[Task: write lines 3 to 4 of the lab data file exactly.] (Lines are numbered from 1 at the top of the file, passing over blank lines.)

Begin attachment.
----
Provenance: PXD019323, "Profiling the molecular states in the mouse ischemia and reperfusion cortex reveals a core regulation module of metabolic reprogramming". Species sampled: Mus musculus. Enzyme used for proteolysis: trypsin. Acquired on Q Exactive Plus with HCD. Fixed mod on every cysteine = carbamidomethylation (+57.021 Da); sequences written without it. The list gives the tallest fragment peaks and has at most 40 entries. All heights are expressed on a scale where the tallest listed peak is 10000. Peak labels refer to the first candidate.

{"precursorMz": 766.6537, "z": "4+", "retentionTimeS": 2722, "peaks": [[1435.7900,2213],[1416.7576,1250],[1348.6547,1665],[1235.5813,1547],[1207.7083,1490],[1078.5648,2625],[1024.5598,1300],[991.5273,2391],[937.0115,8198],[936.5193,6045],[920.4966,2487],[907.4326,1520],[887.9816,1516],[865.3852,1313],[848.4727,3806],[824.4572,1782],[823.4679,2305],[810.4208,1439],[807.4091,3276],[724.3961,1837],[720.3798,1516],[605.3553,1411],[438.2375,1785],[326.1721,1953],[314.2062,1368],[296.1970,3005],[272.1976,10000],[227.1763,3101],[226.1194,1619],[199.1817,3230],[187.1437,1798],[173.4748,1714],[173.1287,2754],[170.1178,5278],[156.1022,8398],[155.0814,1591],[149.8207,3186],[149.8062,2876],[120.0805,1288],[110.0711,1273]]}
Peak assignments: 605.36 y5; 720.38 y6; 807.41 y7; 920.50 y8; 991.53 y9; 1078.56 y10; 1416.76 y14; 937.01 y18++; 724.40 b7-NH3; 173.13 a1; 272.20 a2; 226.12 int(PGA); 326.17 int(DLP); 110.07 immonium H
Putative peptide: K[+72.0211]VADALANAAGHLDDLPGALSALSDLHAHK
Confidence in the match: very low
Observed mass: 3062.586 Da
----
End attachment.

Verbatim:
Peak assignments: 605.36 y5; 720.38 y6; 807.41 y7; 920.50 y8; 991.53 y9; 1078.56 y10; 1416.76 y14; 937.01 y18++; 724.40 b7-NH3; 173.13 a1; 272.20 a2; 226.12 int(PGA); 326.17 int(DLP); 110.07 immonium H
Putative peptide: K[+72.0211]VADALANAAGHLDDLPGALSALSDLHAHK